The Heroines Among Us
Will Reger’s poems find the heroines in his life, his favorite author, his friend, and grandmother. His last poem reflects the opposite of a man who is crushed by the woman he hoped to make his heroine (and wife). Read these terrific poems below!
Ode to Meta Ann
You frog-marched me out of Eden.
Raw wildness swallowed me.
All things of fire kindle or go out
but you raised in me conflagration –
It burns still.
On the morning your old tom cat left
his bloody prints across your chest,
my true self was born.
With you in the hot darkness,
when you cleaned yourself, unsure
if you were truly clean or had simply denied
the bloody sign of the Passover,
I became your devotee
with eyes open to see life
for what it is, where it is.
Your teaching has been to watch,
to catch any new thing and possess it.
Walk, wait, watch—your mantra chanted
to me that summer on Tinker Creek—
like you, “I go to water.”
I go with songbirds on my mind,
with the blue heron in my eye.
You taught me life is the stage
for the theater of death, the universe
hums along while we creep blindly behind.
You taught me how beauty and grace
are acted out all around me.
We must learn to see it, you said.
Watch and see the true things of the world.
With a voice as smooth and level as a prairie,
while skies rumble like bowling alleys,
she invited love to stay
and love has made her life a kingdom.
While the skies rumble like bowling alleys,
she claims the fealty of the birds,
for love has made her life a kingdom,
so the world breaks against her walls.
She claims the loyalty of the birds
and writes their oaths up in a poem.
Though the world breaks against her walls
she nails that poem to her garage door.
She writes a poem from the oaths of birds
and reads it out for the foxes and bears.
Though the world breaks against her walls,
she bears no regrets at all.
While reading her poem to foxes and bears,
two princesses weave their paths away.
She bears no regrets at all.
Their absence sparks anticipation.
Two princesses weave paths away,
but she knows paths someday converge.
Their absence sparks anticipation,
when stars decline to come closer.
She knows that paths someday converge.
And she does have poetry and birds,
though the stars refuse to come any closer,
princesses oft times return.
Portrait of a Grandmother
Heavy and slow, her heart
carries so much she must
vouch a little into each
of the flowers she tends,
just to take another step.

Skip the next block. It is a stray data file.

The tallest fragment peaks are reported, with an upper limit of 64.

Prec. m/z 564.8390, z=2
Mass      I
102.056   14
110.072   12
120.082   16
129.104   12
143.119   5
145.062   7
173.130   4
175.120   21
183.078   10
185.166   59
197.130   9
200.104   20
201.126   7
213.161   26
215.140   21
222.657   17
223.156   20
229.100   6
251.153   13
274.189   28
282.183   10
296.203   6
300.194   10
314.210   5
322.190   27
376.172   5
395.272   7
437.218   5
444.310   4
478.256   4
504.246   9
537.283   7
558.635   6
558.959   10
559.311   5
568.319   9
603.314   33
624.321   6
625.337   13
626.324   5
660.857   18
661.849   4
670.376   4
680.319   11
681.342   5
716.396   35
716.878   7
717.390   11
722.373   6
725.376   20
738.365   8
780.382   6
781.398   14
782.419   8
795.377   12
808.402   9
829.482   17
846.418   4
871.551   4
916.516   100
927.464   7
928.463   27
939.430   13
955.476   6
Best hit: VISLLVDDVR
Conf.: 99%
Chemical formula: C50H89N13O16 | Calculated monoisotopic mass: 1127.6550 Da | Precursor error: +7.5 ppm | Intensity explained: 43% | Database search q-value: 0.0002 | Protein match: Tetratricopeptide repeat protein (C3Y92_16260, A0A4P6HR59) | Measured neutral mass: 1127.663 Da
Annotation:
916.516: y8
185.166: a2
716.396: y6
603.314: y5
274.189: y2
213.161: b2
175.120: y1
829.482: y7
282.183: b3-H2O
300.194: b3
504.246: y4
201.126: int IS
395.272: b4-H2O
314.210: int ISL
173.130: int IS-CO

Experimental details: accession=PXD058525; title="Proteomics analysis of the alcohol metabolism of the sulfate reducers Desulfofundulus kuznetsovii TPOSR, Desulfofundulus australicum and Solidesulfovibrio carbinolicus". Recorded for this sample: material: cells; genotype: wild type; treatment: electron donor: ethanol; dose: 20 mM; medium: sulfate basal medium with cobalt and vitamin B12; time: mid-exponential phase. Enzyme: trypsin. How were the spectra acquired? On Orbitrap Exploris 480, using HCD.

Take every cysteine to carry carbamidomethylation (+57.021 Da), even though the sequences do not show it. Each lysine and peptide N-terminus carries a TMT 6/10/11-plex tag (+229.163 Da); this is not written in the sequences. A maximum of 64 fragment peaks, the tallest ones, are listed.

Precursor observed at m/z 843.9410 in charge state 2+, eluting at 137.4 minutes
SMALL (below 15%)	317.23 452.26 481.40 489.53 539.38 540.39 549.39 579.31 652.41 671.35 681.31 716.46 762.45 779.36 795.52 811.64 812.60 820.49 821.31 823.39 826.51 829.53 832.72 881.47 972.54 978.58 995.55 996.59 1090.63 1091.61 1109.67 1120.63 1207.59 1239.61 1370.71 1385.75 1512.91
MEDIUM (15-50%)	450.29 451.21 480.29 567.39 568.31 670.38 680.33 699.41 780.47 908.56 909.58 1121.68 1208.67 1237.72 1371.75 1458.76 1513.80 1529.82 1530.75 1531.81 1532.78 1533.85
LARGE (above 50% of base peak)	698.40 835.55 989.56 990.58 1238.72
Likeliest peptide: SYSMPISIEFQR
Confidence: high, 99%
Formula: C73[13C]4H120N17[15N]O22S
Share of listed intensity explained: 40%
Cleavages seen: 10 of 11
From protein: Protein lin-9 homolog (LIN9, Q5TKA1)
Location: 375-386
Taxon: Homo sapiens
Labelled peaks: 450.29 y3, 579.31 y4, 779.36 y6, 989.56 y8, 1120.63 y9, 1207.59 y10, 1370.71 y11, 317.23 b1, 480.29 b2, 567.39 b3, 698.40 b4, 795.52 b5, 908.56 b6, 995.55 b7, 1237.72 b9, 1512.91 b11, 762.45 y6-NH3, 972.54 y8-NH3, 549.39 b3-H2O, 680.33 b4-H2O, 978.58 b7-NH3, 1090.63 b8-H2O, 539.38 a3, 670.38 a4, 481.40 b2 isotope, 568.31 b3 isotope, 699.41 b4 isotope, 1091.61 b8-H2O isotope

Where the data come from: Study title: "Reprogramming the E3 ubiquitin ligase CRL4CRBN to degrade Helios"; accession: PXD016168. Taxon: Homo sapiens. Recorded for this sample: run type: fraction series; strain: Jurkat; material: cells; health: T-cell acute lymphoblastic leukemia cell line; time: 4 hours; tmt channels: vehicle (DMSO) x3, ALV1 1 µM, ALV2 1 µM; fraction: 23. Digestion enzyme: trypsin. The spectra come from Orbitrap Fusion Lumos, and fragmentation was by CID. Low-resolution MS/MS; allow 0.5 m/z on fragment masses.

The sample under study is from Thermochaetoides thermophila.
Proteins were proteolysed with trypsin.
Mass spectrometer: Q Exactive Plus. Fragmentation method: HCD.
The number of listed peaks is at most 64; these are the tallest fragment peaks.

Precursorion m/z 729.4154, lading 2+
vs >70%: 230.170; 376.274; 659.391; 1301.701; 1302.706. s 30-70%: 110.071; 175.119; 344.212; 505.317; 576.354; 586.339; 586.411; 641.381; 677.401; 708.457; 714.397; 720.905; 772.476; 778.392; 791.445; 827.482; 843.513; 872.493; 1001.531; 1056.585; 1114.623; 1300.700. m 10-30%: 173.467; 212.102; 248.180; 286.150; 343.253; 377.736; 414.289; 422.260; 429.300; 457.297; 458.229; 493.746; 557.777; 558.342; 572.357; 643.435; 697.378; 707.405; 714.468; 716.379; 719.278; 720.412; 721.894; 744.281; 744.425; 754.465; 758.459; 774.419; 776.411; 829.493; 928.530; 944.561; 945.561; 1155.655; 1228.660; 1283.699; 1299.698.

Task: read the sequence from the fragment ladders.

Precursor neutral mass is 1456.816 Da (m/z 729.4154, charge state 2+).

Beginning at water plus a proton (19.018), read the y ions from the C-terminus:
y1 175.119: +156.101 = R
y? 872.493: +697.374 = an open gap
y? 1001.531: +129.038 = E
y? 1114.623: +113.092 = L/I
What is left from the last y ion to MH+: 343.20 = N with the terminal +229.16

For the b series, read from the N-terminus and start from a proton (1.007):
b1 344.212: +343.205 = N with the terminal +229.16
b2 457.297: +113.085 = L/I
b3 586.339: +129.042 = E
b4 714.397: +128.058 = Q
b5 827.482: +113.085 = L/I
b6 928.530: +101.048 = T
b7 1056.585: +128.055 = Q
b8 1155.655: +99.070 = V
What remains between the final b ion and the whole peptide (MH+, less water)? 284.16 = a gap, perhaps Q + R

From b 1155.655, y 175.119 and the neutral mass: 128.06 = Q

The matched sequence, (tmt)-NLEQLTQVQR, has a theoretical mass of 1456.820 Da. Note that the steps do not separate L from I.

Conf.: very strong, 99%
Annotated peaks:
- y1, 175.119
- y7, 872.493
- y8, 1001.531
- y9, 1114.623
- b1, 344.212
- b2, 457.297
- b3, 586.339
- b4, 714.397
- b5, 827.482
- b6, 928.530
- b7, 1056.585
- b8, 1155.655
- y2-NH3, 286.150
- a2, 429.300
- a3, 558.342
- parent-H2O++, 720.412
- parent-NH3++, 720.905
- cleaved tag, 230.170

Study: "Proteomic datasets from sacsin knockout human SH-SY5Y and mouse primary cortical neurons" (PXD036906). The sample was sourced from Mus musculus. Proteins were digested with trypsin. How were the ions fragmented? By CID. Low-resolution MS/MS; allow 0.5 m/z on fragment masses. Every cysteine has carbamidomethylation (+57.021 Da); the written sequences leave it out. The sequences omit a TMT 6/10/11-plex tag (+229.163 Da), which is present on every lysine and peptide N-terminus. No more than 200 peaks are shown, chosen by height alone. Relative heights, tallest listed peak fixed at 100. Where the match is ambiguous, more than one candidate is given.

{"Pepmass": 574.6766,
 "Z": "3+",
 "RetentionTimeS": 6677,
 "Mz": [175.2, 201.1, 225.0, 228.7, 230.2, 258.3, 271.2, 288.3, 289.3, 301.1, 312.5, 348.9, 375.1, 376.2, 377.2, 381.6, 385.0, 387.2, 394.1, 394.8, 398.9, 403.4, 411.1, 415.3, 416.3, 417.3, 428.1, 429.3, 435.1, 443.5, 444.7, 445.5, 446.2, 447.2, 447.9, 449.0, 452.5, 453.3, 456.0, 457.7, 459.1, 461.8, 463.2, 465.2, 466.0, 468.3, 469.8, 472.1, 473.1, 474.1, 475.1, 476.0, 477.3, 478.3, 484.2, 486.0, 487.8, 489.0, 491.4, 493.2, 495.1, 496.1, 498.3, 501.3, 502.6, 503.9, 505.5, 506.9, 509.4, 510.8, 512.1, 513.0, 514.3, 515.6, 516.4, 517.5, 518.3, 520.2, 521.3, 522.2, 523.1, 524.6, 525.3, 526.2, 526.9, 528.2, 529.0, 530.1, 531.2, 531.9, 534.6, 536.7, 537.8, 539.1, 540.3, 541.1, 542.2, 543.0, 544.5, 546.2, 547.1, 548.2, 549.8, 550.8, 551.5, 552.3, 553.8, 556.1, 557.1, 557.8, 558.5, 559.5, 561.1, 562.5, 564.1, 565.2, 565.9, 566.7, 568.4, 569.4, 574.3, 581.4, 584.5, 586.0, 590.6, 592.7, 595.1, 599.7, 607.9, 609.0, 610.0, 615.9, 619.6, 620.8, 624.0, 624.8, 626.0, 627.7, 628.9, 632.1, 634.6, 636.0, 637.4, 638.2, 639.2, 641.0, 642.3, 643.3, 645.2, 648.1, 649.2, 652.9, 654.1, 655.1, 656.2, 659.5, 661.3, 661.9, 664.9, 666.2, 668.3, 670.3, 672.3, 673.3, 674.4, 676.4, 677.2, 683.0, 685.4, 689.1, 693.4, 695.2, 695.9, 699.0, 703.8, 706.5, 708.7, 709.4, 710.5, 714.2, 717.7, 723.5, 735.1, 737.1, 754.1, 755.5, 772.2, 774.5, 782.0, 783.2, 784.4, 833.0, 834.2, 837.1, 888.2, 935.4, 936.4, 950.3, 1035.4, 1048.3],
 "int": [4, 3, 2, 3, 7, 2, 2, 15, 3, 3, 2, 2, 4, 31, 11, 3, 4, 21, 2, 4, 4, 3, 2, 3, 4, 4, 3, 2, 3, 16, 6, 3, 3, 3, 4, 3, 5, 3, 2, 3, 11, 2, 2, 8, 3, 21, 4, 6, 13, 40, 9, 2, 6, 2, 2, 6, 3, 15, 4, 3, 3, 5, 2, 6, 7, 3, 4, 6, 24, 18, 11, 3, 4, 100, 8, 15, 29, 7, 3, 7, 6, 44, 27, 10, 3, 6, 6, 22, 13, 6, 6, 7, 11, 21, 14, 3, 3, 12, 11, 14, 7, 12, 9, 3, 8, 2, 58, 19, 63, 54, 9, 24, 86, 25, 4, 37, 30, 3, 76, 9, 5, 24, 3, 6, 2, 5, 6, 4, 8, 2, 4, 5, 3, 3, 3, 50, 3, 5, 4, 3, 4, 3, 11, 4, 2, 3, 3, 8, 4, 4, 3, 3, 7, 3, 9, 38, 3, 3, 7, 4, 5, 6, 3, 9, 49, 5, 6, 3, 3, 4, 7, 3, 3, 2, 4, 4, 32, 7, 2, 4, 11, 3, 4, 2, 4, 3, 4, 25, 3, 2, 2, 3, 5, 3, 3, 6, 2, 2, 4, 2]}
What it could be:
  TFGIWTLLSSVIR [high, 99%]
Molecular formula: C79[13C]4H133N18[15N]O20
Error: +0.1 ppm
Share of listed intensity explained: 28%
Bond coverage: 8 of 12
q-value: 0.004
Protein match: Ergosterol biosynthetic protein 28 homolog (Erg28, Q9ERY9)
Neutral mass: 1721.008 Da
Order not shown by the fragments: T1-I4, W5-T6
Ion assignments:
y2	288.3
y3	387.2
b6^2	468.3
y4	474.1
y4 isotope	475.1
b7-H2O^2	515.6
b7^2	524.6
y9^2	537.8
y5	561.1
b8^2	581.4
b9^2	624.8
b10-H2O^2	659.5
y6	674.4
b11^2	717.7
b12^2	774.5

Her long grey-brown hair
is done up into a bun,
held in place with combs.
She used to have a cow
in her shed, but now
it is piled with blue glass jars.
Every morning before coffee
she shoots insulin into the fat
of her ribs, then pours
from a cup of hot Sanka
into the saucer to cool, then sips.
I follow behind her when she tills
her big garden beyond the oaks,
with a hoe breaking up the clots.
The sun is hot and the shade is cool
under the trees. She keeps on.
I love forking out the potatoes
best of all–like opening a surprise.
She calls them taters and mashes
them thick to her hold her gravy.
At her big rough-hewn table,
we sat and ate like kings — eggs,
mashed taters, slices of canned meat,
fried chicken, blackberry dumplings,
squirrel or rabbit if she shot one,
and the perfect flour biscuits
that still make me salivate to this day.
Where are those hands of hers
that did so much? Lost now
among the stones of a country
cemetery overrun with trees
that I will never find again,
though I’ve been there. I still see it.
A Valentine Breakup
Starlight that night made its own rules,
and the girl, well-guarded by scent of asphodels,
understood there is no love in heartbeats,
for Badger’s fulvous heart soliloquies
uncoiled from a nest of fear and cantillation,
a great deception, a trick of indecision.
The gentleman, sore of heart, saw it all
in her eyes out in the corridor.
It nearly put him in the hospital
to see his twilight fall at twenty-four,
to see marrying, fathering, house-holding
all walk off together, the scene folding–
Strike the set! Kill the rain! Release
the dogs to clear the lot of any heroines.
Old Badger’s closing it down — “It’s time, please.”
And so he has come to this, ready to zero in,
Move back in with his folks, maybe, and get a cat,
or leave the country, however it plays out.
Will Reger is the Poet Laureate for the City of Urbana, IL. He has published consistently since 2010, including his first full-length book, Petroglyphs (2019). Many of his published works have been linked at www.twitter.com/wmreger. When not scribbling, he relaxes with the nan xiao and enjoys studying small local waterways (sloughs, creeks, rivers, canals, and ditches) looking for wildlife.
I have attached these poems because the email distorts the line breaks.